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Animal Behavior and Welfare
Asian-Australasian Journal of Animal Sciences 2011;24(6): 867-874.
DOI: https://doi.org/10.5713/ajas.2011.10289    Published online April 28, 2011.
Smallholder Pig Rearing Systems in Northern Lao PDR
P. Phengsavanh, B. Ogle, W. Stür, B. E. Frankow-Lindberg, J. E. Lindberg
Abstract
This paper describes the results of a survey aimed at characterizing smallholder pig production systems in northern Lao PDR. A total of 341 households from five Northern provinces were interviewed in the survey. Village meetings and individual interviews, using a semi-structured questionnaire, were used to collect information. Three main pig rearing systems, free-scavenging, semi-scavenging and confinement (enclosures and pens), were found in the survey areas. These systems were practiced differently by smallholders depending on the level of intensity of crop production, ethnicity and purpose of keeping pigs. The confinement system was mainly practiced by Lao-Tai and Tibeto-Burman groups, who mainly bought piglets and fattened these pigs for sale. In contrast, the Mon-Khmer and Hmong-Mien reared pigs in free-scavenging and semi-scavenging systems, and usually keep sows for piglet production. The main factors that affected the changes in rearing systems were found to be level of intensity of crop production, local regulations and outbreaks of disease. The main constraints found in smallholder systems were outbreaks of disease, high mortality of piglets and the slow growth rate of fattening pigs.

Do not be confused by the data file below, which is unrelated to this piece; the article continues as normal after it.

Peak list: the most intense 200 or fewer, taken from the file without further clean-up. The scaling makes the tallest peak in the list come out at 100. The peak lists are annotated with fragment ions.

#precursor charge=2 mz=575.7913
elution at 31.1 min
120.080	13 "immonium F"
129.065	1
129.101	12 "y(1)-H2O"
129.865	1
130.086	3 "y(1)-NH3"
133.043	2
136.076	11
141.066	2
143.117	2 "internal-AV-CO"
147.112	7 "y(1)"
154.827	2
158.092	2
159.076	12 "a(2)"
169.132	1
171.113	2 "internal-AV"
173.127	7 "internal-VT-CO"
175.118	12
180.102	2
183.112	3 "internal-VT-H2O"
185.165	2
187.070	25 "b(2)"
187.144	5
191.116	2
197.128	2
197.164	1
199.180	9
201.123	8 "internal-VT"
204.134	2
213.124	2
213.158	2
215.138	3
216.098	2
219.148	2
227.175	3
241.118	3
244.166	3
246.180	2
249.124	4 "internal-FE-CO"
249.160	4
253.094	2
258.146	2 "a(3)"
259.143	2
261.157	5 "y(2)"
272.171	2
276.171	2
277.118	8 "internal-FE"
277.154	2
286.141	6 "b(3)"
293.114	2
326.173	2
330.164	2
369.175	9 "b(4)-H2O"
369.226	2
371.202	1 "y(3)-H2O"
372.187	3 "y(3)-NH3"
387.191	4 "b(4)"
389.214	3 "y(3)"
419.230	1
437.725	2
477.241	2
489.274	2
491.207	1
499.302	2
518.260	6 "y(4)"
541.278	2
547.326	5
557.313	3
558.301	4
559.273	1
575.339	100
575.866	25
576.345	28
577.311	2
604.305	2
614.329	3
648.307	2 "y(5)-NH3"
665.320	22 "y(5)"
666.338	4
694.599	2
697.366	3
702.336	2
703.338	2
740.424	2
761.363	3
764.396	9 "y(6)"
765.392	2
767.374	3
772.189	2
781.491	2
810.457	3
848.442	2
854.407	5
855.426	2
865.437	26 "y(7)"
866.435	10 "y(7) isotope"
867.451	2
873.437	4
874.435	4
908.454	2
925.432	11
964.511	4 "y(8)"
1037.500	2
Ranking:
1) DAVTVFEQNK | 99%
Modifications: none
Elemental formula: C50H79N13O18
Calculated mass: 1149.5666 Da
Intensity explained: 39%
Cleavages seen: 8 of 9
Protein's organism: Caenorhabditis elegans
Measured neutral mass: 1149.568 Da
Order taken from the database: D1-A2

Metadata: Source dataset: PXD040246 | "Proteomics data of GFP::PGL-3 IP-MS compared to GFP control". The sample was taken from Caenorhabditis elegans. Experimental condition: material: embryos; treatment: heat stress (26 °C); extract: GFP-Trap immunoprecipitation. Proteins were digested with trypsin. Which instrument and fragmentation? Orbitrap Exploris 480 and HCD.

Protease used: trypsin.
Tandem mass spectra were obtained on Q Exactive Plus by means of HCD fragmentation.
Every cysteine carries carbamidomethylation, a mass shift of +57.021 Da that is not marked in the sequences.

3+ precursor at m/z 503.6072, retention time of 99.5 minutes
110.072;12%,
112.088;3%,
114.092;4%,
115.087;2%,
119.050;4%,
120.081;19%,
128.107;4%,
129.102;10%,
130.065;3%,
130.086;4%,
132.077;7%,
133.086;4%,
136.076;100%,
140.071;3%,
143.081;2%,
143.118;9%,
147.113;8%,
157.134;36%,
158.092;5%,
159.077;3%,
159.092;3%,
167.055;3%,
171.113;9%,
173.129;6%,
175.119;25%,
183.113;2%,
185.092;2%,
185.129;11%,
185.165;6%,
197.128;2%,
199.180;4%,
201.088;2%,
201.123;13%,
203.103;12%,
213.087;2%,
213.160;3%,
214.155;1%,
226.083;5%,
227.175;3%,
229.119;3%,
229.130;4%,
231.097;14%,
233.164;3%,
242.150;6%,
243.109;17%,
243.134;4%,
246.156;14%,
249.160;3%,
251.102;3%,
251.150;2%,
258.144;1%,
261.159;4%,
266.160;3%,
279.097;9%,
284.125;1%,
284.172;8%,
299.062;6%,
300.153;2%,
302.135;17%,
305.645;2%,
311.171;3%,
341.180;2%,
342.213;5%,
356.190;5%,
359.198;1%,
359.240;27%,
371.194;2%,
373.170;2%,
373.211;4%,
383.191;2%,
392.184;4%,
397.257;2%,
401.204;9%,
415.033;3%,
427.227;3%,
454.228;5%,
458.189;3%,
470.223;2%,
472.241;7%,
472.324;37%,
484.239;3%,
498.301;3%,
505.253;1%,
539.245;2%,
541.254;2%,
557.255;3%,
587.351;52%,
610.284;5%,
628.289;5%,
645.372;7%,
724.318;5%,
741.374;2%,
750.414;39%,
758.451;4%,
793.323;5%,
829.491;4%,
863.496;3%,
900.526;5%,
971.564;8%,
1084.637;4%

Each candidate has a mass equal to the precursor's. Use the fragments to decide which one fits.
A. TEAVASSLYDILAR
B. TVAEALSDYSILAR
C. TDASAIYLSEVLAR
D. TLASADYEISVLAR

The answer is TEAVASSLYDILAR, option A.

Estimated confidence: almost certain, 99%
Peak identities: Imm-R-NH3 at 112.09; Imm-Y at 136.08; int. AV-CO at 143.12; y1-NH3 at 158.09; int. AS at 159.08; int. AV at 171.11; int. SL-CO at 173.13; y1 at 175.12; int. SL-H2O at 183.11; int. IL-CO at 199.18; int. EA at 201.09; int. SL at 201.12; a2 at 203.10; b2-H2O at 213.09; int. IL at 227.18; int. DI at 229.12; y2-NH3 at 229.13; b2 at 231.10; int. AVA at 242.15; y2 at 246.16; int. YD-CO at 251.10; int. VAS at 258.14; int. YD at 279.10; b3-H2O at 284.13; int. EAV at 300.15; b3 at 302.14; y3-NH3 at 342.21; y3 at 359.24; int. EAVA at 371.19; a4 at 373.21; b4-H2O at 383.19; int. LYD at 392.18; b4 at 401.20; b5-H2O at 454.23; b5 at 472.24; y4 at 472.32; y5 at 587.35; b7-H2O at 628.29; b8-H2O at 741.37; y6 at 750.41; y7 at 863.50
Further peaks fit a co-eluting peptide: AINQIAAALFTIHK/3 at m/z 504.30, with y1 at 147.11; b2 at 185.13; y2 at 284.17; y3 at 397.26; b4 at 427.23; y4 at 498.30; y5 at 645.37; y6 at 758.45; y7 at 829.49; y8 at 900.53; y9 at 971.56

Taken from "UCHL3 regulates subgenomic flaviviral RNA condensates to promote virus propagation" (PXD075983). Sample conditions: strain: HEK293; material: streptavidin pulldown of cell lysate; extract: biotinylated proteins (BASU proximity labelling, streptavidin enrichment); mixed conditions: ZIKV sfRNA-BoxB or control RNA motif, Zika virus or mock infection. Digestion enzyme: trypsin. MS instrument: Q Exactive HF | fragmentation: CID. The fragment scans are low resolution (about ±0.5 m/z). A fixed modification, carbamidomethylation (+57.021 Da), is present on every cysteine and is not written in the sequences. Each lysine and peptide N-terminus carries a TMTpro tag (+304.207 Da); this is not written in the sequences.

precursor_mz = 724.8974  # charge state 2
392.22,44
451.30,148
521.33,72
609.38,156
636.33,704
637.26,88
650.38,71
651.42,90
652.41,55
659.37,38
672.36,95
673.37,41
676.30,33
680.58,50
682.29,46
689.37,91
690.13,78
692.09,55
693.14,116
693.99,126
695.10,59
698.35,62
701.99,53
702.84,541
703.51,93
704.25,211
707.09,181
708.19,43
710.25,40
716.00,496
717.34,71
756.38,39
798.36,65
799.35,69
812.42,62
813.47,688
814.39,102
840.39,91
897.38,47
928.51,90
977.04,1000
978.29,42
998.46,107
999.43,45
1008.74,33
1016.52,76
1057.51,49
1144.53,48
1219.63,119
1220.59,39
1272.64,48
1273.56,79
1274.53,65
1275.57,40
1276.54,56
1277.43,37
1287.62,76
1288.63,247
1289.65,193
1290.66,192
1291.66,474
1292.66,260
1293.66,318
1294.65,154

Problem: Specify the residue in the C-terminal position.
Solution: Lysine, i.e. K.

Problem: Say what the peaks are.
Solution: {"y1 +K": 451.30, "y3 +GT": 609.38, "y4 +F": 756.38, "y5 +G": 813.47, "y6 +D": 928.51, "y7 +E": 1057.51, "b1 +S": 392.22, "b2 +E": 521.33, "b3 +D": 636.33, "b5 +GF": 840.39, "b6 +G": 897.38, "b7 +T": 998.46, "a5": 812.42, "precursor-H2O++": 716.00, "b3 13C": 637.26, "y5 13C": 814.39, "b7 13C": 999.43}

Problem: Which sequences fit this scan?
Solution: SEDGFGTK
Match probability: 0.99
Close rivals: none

Keywords: Rearing System; Ethnic Group; Disease Outbreak; Intensity of Crop Production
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